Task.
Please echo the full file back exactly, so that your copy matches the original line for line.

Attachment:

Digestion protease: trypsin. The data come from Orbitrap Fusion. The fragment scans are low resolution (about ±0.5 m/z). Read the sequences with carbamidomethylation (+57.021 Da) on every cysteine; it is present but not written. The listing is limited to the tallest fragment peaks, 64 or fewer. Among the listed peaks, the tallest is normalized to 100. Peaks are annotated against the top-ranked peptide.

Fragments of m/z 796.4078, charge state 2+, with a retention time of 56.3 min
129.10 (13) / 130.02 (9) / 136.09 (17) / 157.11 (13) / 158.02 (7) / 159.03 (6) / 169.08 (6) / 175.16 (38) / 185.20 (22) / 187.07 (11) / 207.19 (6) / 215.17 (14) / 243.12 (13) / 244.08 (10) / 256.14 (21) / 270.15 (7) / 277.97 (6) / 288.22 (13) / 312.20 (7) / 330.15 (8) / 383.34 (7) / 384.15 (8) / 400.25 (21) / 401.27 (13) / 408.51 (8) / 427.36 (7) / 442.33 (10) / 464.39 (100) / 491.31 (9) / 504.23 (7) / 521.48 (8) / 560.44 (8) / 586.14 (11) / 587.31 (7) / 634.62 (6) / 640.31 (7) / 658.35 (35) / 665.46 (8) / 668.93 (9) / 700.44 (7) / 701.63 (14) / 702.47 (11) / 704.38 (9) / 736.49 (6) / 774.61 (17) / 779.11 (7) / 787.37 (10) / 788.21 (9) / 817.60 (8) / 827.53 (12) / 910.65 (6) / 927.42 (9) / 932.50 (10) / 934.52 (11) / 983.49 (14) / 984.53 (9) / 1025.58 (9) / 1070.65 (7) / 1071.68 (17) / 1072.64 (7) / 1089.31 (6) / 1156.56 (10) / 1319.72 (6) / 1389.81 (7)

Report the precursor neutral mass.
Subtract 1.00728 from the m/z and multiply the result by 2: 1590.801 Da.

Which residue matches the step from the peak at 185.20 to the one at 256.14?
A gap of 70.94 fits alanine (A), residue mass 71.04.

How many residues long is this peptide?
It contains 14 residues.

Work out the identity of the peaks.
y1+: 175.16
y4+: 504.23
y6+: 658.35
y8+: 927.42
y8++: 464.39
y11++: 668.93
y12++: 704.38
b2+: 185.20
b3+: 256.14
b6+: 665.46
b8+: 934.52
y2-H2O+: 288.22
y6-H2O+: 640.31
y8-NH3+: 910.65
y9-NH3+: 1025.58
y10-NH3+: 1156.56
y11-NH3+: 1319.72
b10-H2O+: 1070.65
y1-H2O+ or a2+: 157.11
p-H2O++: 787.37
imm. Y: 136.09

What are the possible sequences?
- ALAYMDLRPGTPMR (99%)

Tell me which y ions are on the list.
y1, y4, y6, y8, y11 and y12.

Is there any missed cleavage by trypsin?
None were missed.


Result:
Digestion protease: trypsin. The data come from Orbitrap Fusion. The fragment scans are low resolution (about ±0.5 m/z). Read the sequences with carbamidomethylation (+57.021 Da) on every cysteine; it is present but not written. The listing is limited to the tallest fragment peaks, 64 or fewer. Among the listed peaks, the tallest is normalized to 100. Peaks are annotated against the top-ranked peptide.

Fragments of m/z 796.4078, charge state 2+, with a retention time of 56.3 min
129.10 (13) / 130.02 (9) / 136.09 (17) / 157.11 (13) / 158.02 (7) / 159.03 (6) / 169.08 (6) / 175.16 (38) / 185.20 (22) / 187.07 (11) / 207.19 (6) / 215.17 (14) / 243.12 (13) / 244.08 (10) / 256.14 (21) / 270.15 (7) / 277.97 (6) / 288.22 (13) / 312.20 (7) / 330.15 (8) / 383.34 (7) / 384.15 (8) / 400.25 (21) / 401.27 (13) / 408.51 (8) / 427.36 (7) / 442.33 (10) / 464.39 (100) / 491.31 (9) / 504.23 (7) / 521.48 (8) / 560.44 (8) / 586.14 (11) / 587.31 (7) / 634.62 (6) / 640.31 (7) / 658.35 (35) / 665.46 (8) / 668.93 (9) / 700.44 (7) / 701.63 (14) / 702.47 (11) / 704.38 (9) / 736.49 (6) / 774.61 (17) / 779.11 (7) / 787.37 (10) / 788.21 (9) / 817.60 (8) / 827.53 (12) / 910.65 (6) / 927.42 (9) / 932.50 (10) / 934.52 (11) / 983.49 (14) / 984.53 (9) / 1025.58 (9) / 1070.65 (7) / 1071.68 (17) / 1072.64 (7) / 1089.31 (6) / 1156.56 (10) / 1319.72 (6) / 1389.81 (7)

Report the precursor neutral mass.
Subtract 1.00728 from the m/z and multiply the result by 2: 1590.801 Da.

Which residue matches the step from the peak at 185.20 to the one at 256.14?
A gap of 70.94 fits alanine (A), residue mass 71.04.

How many residues long is this peptide?
It contains 14 residues.

Work out the identity of the peaks.
y1+: 175.16
y4+: 504.23
y6+: 658.35
y8+: 927.42
y8++: 464.39
y11++: 668.93
y12++: 704.38
b2+: 185.20
b3+: 256.14
b6+: 665.46
b8+: 934.52
y2-H2O+: 288.22
y6-H2O+: 640.31
y8-NH3+: 910.65
y9-NH3+: 1025.58
y10-NH3+: 1156.56
y11-NH3+: 1319.72
b10-H2O+: 1070.65
y1-H2O+ or a2+: 157.11
p-H2O++: 787.37
imm. Y: 136.09

What are the possible sequences?
- ALAYMDLRPGTPMR (99%)

Tell me which y ions are on the list.
y1, y4, y6, y8, y11 and y12.

Is there any missed cleavage by trypsin?
None were missed.